This is a difficult cycle to understand. The shares of Facebook, Amazon, Apple, Netflix, Microsoft and Google have all boasted strong returns over the past year, together accounting for almost half of the total return of the S&P500 despite making up only 15% of market capitalisation. Is this a bull market or a bubble?
Maybe it’s misleading to compare what’s going on to earlier booms. In the current market, it is investors’ fear of losses, as against their desire not to miss out on gains, that is fuelling price distortions. And new investment vehicles and strategies are amplifying the effect. Drawdown risks may hide in unexpected corners.
History doesn’t always rhyme
The saying goes that history doesn’t repeat, but it rhymes. Yet today’s exceptional growth in US technology stocks is quite different from the late 1990s bubble, when media and telecommunications companies took the lead amid a flurry of highly priced IPOs.
For one, it is by no means a global phenomenon. European equity markets, for example, are dominated by ‘old economy’ companies - oil, tobacco, pharmaceuticals and banks. In addition, capital investment today pales in comparison to the 1990s boom, which was about physical infrastructure as much as it was about software, creating the modern telecommunications infrastructure required to carry internet services (even if much speculative capital went up in smoke).
Funding is different too, as young companies remain in private hands for much longer than last time, when the equity market proved a willing provider of capital to new business ventures, shining a light on egregious valuations of early-stage companies.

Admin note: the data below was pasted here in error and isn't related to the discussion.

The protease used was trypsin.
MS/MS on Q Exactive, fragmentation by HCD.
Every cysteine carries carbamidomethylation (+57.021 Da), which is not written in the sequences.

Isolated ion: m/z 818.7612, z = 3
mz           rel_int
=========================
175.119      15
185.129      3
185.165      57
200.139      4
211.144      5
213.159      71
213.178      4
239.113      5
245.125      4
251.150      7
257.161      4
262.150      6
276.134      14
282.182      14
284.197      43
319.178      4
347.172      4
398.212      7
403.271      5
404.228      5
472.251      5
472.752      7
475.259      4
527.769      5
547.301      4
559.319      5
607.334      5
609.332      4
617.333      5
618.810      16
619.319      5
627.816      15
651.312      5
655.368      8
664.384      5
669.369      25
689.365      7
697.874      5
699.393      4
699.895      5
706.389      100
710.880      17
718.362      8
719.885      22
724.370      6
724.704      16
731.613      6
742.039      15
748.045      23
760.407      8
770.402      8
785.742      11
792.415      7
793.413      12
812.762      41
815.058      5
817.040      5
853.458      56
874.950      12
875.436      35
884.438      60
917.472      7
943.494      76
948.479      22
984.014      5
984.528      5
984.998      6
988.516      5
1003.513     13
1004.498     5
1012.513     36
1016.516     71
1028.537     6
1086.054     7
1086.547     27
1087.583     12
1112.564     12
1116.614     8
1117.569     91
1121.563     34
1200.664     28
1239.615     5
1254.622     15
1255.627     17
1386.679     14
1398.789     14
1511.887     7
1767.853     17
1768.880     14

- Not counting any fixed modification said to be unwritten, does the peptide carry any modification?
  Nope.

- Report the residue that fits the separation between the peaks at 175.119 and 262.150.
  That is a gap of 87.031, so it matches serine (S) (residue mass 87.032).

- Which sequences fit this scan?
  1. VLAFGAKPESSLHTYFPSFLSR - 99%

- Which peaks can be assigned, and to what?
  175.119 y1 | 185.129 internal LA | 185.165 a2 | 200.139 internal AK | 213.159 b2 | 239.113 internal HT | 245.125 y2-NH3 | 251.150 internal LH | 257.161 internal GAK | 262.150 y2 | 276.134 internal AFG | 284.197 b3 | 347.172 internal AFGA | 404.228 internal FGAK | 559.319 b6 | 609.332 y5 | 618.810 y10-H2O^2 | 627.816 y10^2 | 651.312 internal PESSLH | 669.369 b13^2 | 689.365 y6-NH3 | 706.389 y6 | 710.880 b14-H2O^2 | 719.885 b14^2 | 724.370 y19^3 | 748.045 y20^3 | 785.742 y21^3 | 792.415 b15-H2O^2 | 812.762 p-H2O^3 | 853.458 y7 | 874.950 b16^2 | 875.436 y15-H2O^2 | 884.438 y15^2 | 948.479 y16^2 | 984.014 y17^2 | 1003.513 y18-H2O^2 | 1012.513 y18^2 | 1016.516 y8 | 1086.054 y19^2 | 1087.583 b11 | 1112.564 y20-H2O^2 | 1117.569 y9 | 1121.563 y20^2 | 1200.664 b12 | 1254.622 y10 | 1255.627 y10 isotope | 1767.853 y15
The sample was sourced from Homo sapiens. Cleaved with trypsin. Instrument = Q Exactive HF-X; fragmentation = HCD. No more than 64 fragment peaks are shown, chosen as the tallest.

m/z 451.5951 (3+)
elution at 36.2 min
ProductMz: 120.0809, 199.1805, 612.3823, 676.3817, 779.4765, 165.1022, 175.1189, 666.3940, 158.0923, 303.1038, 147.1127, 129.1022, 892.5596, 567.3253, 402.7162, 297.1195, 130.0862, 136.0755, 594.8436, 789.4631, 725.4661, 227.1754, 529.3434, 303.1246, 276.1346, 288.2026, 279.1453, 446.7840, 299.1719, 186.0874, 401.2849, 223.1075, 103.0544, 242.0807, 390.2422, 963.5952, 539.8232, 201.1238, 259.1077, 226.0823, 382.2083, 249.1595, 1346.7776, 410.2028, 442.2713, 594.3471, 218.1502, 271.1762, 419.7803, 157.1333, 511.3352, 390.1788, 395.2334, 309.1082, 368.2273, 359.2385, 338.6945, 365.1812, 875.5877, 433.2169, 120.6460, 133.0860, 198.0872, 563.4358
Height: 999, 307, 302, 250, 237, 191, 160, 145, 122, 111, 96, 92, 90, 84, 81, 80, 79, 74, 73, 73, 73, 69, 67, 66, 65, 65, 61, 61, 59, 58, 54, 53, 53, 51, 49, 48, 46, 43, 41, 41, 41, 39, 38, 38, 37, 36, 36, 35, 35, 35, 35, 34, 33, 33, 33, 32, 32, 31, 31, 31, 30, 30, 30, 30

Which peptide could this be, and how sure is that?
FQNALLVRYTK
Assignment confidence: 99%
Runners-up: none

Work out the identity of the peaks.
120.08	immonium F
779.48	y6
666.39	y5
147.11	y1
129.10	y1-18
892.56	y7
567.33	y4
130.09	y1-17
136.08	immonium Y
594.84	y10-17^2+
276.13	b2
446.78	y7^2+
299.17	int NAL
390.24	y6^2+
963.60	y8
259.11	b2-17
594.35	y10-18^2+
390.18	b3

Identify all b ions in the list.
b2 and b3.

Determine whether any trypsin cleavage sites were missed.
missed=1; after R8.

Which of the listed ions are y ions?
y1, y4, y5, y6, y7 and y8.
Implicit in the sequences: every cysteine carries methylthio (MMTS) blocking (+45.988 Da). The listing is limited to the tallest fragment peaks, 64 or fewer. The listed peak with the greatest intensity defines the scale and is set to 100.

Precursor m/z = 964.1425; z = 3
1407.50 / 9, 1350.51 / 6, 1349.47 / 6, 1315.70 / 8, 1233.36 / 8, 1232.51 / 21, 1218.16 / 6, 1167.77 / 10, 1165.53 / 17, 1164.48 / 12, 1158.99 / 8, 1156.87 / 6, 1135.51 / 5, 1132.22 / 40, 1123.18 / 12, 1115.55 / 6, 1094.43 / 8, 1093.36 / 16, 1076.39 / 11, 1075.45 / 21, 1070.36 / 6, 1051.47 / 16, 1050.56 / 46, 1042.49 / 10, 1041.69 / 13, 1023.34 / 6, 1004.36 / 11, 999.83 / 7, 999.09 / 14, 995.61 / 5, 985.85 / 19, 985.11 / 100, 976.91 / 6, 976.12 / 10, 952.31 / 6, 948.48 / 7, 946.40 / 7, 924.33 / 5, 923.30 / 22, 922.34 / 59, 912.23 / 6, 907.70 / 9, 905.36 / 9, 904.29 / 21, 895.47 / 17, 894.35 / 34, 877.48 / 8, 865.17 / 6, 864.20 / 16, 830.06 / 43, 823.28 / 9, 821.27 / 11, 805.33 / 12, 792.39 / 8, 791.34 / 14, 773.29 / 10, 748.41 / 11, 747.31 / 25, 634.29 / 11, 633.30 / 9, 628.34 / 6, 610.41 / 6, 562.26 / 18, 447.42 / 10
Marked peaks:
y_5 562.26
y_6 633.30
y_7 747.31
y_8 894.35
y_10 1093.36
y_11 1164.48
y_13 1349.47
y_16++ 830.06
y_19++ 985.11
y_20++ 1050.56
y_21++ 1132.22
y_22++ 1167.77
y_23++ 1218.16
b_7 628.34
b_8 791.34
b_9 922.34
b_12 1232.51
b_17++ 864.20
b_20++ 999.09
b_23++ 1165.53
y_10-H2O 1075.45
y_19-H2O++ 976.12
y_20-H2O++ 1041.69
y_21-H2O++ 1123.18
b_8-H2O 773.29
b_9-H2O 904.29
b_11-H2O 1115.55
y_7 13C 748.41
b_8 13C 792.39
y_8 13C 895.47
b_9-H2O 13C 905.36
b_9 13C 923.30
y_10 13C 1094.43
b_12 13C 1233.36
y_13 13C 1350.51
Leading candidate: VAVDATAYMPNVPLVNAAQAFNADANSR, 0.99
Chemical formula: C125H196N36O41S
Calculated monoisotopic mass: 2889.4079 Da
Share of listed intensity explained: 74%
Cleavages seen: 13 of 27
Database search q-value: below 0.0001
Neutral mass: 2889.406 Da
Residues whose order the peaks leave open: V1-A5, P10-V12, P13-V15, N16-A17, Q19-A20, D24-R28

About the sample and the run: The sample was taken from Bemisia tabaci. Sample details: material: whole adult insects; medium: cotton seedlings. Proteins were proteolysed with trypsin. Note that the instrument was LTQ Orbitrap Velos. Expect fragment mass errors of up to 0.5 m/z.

Can the largest tech stocks continue to outperform?
FAAMNG: Facebook, Amazon, Apple, Microsoft, Netflix and Google. Price return rebased to 100 on 01/01/2010.
Source: Fidelity International, Bloomberg, August 2017.
Once bitten, twice shy
If the last tech boom does not provide a useful analogy of what is going on, we need to look elsewhere for explanations.
In his recent investment letter, ‘There They Go Again…Again’, the legendary investor Howard Marks sounds a note of caution about the level of asset prices right across the spectrum, from equites to high yield notes and emerging market debt. He describes an environment where “pro-risk behaviour is commonplace.”
I agree that the impact of market participants’ behaviour tallies with Marks’ view, but I think that we have reached this point of the cycle in asset prices almost entirely without the optimism or risk-seeking behaviour that Marks warns of.
In fact, I think investors' motives may be quite the opposite: still scarred by the financial crisis they have a powerful desire to avoid capital loss, even over the short term, and a need for stable returns from that capital. A broad-based belief that the outlook for the global economy remains highly uncertain - a perception amplified by a political landscape of unprecedented instability - doesn’t help confidence.
Whereas most bull markets and bubbles are driven by investors’ focus on capital gains, and their subsequent fear of missing out, I think that this market has been driven by an overwhelming desire for capital security or perhaps modest gain. Securities that offer certainty of yield (irrespective of the underlying assets) or certainty of growth (the tech mega-caps) have attracted the largest flows. These trends have persisted largely unchanged for years.
Yet collectively, this risk-averse behaviour has driven asset prices to alarming levels. Where capital flows in, price increases duly follow. So prices of apparently safe, stable assets have soared, meaning long-term asset owners face a remarkably challenging market, where it has never been so risky to be safe.
New marginal buyers
If I am right and markets have been driven by an excess of prudence, then where is the marginal buyer coming from? To quote another legendary investor, Warren Buffet, “what the wise do in the beginning, the fools do in the end”. It’s common for asset price booms eventually to draw in investors who were initially sceptical. This was certainly true of the original tech boom, when the sceptics on the sidelines were taking on ever greater amounts of benchmark risk and career risk until most were forced to join the party.